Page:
Virgin Atlantic flight on 100% sustainable fuel takes off for New York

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All eyes are on Richard Branson’s Virgin Atlantic Tuesday as it seeks to become the first commercial airline in the world to complete a transatlantic flight on 100% sustainable aviation fuel (SAF).  

Flight100, a Boeing 787 aircraft using Rolls-Royce Trent 1000 engines, took off from London’s Heathrow airport around 11:30 a.m. local time Tuesday and is expected to land in New York’s John F. Kennedy International Airport by early afternoon. 

The goal of the non-commercial flight, which means there were no paying customers aboard, is to prove that SAF fuel is a safe replacement for fossil-derived jet fuel for long-haul flights, marking a significant milestone in the industry’s journey to achieve net zero by 2050.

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The journey to this point consisted of radical collaboration between several industries for over a year. The airline also had to seek permission from several regulators in order to execute the test flight.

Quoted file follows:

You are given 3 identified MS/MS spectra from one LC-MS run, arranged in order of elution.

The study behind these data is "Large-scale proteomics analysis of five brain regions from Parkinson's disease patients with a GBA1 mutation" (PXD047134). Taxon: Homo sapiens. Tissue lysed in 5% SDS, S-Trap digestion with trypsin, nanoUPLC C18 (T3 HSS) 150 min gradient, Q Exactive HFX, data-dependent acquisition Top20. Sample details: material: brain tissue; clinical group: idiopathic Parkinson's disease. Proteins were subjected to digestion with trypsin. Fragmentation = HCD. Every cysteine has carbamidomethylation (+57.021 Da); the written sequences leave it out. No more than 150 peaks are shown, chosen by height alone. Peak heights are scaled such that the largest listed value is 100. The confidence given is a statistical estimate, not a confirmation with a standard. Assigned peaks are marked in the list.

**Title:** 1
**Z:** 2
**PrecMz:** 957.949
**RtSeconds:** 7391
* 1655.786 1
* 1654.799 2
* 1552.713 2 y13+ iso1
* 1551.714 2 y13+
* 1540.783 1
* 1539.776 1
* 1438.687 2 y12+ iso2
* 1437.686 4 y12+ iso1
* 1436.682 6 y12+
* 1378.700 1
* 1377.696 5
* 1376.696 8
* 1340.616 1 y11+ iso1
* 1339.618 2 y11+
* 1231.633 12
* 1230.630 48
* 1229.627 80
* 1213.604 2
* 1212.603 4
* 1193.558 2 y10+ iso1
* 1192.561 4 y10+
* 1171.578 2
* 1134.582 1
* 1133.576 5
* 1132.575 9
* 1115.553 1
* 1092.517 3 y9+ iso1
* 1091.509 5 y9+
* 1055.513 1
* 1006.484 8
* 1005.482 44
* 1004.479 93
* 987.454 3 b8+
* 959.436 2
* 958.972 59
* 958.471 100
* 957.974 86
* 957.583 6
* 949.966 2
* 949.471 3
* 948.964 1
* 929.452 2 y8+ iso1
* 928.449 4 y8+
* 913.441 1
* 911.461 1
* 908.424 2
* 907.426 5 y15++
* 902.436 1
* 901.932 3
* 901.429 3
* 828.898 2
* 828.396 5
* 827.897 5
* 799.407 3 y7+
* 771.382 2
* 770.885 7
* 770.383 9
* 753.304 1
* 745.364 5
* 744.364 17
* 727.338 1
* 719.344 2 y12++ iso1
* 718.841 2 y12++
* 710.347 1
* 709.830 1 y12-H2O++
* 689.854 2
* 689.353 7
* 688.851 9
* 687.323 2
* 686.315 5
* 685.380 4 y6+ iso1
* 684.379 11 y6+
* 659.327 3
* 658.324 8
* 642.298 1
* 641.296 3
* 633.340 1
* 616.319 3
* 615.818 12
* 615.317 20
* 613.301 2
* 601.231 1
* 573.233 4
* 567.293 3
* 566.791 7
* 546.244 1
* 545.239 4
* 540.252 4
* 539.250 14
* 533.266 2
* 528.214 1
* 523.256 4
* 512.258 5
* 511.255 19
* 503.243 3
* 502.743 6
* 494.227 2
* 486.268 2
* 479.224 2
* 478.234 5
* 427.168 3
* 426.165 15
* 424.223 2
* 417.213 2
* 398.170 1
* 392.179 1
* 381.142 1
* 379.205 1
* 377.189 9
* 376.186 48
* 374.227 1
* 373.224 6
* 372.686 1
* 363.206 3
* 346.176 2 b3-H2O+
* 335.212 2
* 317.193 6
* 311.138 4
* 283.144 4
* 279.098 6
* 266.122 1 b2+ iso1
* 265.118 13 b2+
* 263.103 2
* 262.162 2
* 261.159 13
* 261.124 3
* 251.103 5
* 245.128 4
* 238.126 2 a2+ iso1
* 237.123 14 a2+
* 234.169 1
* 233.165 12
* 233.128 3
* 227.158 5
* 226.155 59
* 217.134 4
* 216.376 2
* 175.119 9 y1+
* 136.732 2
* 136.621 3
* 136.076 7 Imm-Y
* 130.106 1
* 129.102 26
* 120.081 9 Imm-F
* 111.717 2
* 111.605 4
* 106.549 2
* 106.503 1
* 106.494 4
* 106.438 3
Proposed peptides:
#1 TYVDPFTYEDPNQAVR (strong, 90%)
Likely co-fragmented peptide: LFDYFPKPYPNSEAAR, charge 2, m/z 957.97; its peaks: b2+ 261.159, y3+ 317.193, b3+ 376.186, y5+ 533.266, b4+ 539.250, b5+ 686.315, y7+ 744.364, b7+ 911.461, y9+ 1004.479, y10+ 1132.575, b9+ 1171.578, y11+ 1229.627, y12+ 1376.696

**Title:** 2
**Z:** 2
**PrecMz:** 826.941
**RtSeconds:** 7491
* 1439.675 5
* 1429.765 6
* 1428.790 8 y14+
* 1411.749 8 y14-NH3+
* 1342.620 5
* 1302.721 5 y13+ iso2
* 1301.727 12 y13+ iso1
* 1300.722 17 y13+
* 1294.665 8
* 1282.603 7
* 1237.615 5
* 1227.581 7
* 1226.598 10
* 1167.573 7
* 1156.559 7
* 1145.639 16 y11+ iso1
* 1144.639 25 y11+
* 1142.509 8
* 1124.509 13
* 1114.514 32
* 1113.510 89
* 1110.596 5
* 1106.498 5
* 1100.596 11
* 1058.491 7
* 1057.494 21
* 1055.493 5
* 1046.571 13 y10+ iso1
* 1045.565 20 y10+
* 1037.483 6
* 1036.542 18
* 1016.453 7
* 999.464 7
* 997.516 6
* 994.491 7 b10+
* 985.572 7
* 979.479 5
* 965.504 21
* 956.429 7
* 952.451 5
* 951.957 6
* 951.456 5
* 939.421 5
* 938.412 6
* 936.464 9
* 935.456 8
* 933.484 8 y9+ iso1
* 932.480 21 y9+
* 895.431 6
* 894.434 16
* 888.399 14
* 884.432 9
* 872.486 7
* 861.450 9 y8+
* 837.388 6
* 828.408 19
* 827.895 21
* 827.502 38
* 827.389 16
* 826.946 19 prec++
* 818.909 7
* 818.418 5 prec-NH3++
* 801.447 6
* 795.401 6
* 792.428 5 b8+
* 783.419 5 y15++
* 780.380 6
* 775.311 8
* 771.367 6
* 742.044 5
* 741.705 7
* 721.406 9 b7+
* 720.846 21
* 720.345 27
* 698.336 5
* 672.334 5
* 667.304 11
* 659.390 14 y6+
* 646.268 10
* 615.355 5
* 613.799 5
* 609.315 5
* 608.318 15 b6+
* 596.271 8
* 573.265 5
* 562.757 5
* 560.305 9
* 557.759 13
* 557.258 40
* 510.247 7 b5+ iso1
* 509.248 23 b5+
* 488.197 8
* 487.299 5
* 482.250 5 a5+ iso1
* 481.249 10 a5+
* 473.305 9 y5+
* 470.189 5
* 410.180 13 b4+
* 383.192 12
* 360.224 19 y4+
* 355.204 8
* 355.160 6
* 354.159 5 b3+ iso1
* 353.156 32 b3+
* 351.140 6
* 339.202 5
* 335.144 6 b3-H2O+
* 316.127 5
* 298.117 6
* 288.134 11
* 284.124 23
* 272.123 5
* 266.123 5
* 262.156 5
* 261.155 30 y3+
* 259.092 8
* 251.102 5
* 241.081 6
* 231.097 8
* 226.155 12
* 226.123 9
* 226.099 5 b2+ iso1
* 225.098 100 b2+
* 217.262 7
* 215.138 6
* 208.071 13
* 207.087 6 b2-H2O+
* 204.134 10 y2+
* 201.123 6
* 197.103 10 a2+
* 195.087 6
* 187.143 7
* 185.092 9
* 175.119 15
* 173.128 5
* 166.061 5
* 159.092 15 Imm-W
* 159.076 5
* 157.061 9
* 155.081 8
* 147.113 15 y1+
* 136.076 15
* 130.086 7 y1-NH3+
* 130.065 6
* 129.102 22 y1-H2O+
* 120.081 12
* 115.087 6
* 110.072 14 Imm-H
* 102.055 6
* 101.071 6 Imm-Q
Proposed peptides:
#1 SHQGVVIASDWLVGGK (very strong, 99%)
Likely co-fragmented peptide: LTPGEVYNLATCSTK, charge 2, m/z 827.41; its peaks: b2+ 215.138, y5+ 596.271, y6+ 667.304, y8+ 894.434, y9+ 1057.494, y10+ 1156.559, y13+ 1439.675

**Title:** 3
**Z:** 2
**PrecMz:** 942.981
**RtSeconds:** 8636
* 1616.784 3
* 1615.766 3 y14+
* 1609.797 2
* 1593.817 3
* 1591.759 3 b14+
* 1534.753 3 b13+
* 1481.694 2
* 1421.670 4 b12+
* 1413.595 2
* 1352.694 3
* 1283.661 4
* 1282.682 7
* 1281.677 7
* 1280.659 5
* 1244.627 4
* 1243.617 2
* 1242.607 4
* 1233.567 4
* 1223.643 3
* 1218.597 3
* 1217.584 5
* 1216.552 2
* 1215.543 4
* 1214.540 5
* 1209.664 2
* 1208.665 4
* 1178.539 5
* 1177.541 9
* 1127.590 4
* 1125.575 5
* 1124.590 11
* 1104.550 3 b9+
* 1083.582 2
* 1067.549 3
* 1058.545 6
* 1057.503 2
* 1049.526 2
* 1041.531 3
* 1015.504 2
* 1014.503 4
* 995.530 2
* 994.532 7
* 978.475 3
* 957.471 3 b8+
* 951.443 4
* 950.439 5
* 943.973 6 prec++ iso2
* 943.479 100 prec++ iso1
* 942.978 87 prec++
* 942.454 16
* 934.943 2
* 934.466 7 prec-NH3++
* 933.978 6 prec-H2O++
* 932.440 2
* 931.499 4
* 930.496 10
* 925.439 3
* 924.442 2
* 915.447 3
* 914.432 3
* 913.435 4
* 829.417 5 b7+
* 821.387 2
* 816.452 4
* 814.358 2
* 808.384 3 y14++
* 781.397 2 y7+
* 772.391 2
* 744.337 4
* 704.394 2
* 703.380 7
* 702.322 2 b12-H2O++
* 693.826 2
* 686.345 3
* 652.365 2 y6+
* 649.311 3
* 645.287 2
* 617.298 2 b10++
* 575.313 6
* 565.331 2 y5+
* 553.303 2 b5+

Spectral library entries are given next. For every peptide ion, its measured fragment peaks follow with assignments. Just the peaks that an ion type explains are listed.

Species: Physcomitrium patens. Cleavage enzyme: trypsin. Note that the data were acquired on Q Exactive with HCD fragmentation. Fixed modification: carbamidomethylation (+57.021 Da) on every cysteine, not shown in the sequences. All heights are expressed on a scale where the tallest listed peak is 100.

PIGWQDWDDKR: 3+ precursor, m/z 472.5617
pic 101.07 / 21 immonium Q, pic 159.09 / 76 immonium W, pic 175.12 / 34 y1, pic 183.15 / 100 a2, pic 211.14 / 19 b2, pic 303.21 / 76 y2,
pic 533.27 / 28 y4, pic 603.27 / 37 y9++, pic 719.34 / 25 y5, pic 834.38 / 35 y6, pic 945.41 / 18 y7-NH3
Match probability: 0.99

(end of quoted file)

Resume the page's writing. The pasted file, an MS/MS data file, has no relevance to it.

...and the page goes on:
Sustainable aviation fuel is already used to power jet engines but current fuel standards only allow for a 50% blend of sustainable aviation fuel with traditional jet fuel in commercial jet engines. 

To date, sustainable aviation fuel, produced using a range of sustainable feedstocks like cooking oil, is seen as the only viable solution to decarbonize flying until other technologies such as new electric and hydrogen-powered options come into play. Those options are decades away, Virgin said. 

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A flight powered by 100% SAF delivers a CO2 lifecycle emissions savings of up to 70%, according to Virgin, which is trying to achieve significant reductions in CO2 emissions in 2026, 2030 and 2040. 

The issue is that SAF is still hard to come by, representing less than 0.1% of global jet fuel volumes.

CEO Shai Weiss has repeatedly warned that there is far more work to be done by industries and policymakers. 

Virgin Atlantic

“There is simply not enough SAF and it’s clear that in order to reach production at scale, we need to see significantly more investment,” Weiss said in a statement ahead of the flight. “This will only happen when regulatory certainty and price support mechanisms, backed by government, are in place.”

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